4. Iron modulates the alpha chain of fibrinogen. (United States)

    Nielsen, Vance G; Jacobsen, Wayne K


    Iron-bound fibrinogen has been noted to accelerate plasmatic coagulation in patients with divergent conditions involving upregulation of heme oxygenase activity, including hemodialysis, Alzheimer's disease, sickle cell anemia, and chronic migraine. Our goal was to determine if a site of iron-fibrinogen interaction was on the alpha chain. Using thrombelastography, we compared the coagulation kinetic profiles of plasma exposed to 0-10 µM ferric chloride after activation of coagulation with thrombin generated by contact activation of plasma with the plastic sample cup or by exposure to 1 µg/ml of Calloselasma rhodostoma venom (rich in ancrod activity), which causes coagulation via polymerization of alpha chain monomers. Venom mediated coagulation always occurred before thrombin activated thrombus formation, and ferric chloride always diminished the time of onset of coagulation and increased the velocity of clot growth. Iron enhances plasmatic coagulation kinetics by modulating the alpha chain of fibrinogen. PMID:26782808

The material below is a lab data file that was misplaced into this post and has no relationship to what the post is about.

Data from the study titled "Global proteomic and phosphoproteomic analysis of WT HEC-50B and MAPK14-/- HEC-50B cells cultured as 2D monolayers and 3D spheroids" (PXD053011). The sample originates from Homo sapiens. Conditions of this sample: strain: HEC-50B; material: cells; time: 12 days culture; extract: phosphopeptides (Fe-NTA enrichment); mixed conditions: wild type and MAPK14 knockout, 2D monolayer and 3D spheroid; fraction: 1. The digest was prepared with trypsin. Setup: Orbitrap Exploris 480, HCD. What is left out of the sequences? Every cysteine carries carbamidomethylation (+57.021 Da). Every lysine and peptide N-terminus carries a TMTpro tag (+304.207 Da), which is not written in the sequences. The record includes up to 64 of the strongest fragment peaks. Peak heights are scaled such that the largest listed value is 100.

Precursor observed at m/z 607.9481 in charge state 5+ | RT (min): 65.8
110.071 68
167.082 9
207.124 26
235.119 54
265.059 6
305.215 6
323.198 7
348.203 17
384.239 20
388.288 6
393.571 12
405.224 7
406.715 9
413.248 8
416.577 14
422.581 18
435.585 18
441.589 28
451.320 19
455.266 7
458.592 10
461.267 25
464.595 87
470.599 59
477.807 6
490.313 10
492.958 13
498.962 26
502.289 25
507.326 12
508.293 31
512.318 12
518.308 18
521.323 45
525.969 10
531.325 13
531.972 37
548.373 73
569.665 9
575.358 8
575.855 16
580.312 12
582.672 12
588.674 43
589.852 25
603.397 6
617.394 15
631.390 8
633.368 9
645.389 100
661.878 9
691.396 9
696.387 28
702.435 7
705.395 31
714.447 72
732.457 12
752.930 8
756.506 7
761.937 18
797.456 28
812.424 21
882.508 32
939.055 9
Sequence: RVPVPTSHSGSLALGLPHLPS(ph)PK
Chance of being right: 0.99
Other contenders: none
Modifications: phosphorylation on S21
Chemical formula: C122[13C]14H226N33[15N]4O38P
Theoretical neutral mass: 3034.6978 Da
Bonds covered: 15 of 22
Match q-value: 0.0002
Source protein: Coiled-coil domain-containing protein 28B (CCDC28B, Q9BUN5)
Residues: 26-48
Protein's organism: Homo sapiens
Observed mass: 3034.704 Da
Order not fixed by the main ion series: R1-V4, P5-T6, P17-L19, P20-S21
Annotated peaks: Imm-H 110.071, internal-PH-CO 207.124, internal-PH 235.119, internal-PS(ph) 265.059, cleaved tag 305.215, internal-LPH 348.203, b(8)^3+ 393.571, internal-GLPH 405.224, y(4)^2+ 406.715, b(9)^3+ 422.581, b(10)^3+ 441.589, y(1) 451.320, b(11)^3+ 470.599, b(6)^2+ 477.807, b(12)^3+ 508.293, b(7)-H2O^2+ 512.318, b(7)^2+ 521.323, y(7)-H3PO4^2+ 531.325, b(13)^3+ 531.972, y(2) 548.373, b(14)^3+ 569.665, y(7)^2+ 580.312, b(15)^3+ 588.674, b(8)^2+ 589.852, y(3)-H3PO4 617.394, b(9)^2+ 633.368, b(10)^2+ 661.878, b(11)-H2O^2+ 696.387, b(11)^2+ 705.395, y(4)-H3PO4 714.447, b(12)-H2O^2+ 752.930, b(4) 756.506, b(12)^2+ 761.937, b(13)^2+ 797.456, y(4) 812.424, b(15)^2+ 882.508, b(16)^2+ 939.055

5. Protease activated receptors (PARS) mediation in gyroxin biological activity

    International Nuclear Information System (INIS)